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MY CFII Initial Checkride


Apr 10, 2003
Total Time
I am a newly minted CFII (7/01/03) Just wanted to contribute to this forum in the form of giving everybody an idea of what my CFII Initial Checkride was like.

I took my course and training at Phoenix East Aviation, at Daytona Beach. More on them later.

I guess I am one of the few that got lucky to take my checkride with a DE. While I cannot speak for other DE's or taking the ride with the FSDO I can give some feedback.

First of all, the oral started at 0700 and lasted till 0900. I have heard a lot of people talk about how the oral is 6 hours long and very arduous.

My DE was very very fast, one subject after another, no war stories, just straightforward and kept the oral going. We covered the FOI in depth, as far as Technical Subject areas, we talked about how DME works and my preflight lesson was on the DME arc. We talked in depth about filing IFR point to point (off of airways) and covered the usual other FAR related material, alternates, types of approaches, contact and visual etc.

Overall I was very suprised at how much material we covered in such a little period of time.

The flight was about 1.5 hours and I can say that I have never been busier while flying than during this flight. We did a VOR hold (Ormond Beach if anyone cares), then after established in the hold he had me do ununsual attitudes, mag compass turns, timed turns and slow flight.

Then we did a VOR (VOR 23 Deland) approach off of the same VOR to a circle to land, partial panel. Although the circle to land portion was simulated, we did a long 360 degree turn to sequence ourselves behind traffic on base to runway 23.

We then went to Orlando-Sanford where we did an ILS approach, down to exactly the DH and told me to go missed, we went back VFR to Daytona where he took the controls and I taught him the ILS 7L.

When they say "keep talking" during flights for any rating it really applies to the CFI, so for those of you thinking of becoming CFIs, make sure you make it a point to talk during lessons now. In fact this checkride was so intense that there wasn't a moment that I wasn't teaching during this checkride while demonstrating. It is key to keep situational awareness high and always explaining what you are doing. In your head you may be thinking "I am bracketing my headings so I can track the VOR course" but if you verbalize it you learn more and you also tell your instructor you know what is going on and by the time you get to the CFI stage you are demonstrating how to do the maneuver, and explaining common erros (as they occur).

So everything except the final ILS was demonstration. When he finally took the controls I kept on talking, which he said was good but also to make sure not to overload the student.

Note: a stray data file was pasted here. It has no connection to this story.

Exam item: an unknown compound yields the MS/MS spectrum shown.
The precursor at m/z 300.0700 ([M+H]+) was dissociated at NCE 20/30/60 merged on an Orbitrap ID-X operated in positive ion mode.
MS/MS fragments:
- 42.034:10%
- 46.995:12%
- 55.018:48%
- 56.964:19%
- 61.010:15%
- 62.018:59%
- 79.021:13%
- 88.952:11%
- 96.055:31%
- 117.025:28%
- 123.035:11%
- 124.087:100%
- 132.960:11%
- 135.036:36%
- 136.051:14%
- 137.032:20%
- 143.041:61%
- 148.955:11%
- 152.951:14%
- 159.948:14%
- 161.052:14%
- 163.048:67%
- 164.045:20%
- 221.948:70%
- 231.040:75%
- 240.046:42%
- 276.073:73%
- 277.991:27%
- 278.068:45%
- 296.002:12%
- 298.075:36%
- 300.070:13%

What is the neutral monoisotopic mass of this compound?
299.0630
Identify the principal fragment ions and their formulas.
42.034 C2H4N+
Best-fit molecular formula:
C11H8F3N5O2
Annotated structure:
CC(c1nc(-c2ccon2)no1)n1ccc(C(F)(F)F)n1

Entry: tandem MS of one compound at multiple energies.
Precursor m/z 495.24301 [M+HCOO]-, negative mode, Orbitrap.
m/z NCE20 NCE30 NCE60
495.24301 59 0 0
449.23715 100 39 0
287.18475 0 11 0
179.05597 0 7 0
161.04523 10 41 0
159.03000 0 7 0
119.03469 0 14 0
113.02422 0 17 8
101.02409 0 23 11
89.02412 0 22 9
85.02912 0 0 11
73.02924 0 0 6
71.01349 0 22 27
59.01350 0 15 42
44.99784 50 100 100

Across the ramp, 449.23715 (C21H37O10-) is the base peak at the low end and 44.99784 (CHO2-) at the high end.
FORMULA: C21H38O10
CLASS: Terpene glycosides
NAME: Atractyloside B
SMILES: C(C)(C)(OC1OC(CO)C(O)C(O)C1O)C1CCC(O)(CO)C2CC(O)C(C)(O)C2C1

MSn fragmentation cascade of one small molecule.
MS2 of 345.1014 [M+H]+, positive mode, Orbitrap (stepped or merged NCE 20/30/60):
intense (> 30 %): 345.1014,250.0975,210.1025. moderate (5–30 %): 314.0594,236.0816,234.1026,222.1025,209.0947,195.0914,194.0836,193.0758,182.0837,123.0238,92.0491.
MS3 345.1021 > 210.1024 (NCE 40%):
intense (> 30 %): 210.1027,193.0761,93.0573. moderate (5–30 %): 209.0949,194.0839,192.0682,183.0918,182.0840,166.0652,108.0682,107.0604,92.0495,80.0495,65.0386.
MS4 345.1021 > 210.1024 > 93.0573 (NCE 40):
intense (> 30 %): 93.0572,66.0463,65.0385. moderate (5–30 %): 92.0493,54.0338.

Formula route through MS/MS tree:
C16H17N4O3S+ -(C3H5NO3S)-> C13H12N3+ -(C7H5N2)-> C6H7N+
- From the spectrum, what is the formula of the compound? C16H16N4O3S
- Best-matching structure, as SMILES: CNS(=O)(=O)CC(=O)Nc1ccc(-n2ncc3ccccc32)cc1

Overall I would have to say that while short in duration, my checkride was very intense. There was not a spare moment to think about anything else, it is very important that when you get to this stage that you are able to multitask very well. Tuning, identifying, teaching, commenting all while keeping your scan up.

I honestly felt like this was a instrument test from the right seat with more explanation.

As far as Phoenix East goes as some of you might want to know about their training. I did my CFII part 61, because I wanted to get done with CFII in 4 weeks and do CFI-A in another 4 weeks. At first my instructor had enough time to schedule me for an oral a day, but when we started to get into more advanced topics her schedule began to fill up... so instead of 4 weeks, it took 8 to do CFII... That pissed me off as I would have liked a little more commitment to myself from my instructor but overall her instruction was proficient and accurate. Since it was part 61 there was a lot of individual work on my part.

The equipment at Phoenix East is okay. I flew only C-172 R models and it was okay but I really wouldn't want to fly in actual IFR in a couple of those planes because of consistent problems with gyros. The aux fuel pump was non functional on one of the planes and they made me feel bad for downing the thing. In retrospect however it strengthened my partial panel technique to the point where I was very comfortable with it.

So the equipment leaves something to be desired but I am spoiled by Riddle because I have flown those planes, I've only flown Riddle, Civil Air Patrol and Phoenix East so my opinion might be biased to what is more common in real life.

To conclude, hit the FOI big time, know how to explain every instrument in your airplane, take the time to actually think about what a hold is, and how to get in and out of one and study the PTS because its not that hard, its just a change of role.

Any questions, feel free to contact me
Last edited:


Well-known member
Mar 9, 2002
Total Time
Or as your IP in UPT will call it, "Embry ridiculous"

Just kidding, congrats cadet!


Feb 22, 2002
Total Time
My mom was talking about it once when I considered going there, and she accidentally called it, "Embry-Brittle."


Corner Office Retired
Jul 5, 2003
Total Time
is up!
congrats CFII

Doesnt Phoenix East have a few of Riddles old cessnas?
I dont think I'd fly some of P. East's aircraft into IFR either.
I was spoiled with Riddle aircraft. Then the first non Riddle aircraft I instructed in had a box under the radios called a LORAN. I had only heard of one at the time. No moving map GPS, the nav/coms were two different types, etc...

Also, never feel bad for writing something up and never let ANYONE make you feel bad for writing something up. If there is a problem it should be fixed. Minor problems have the potential of becomming major problems.

Good Luck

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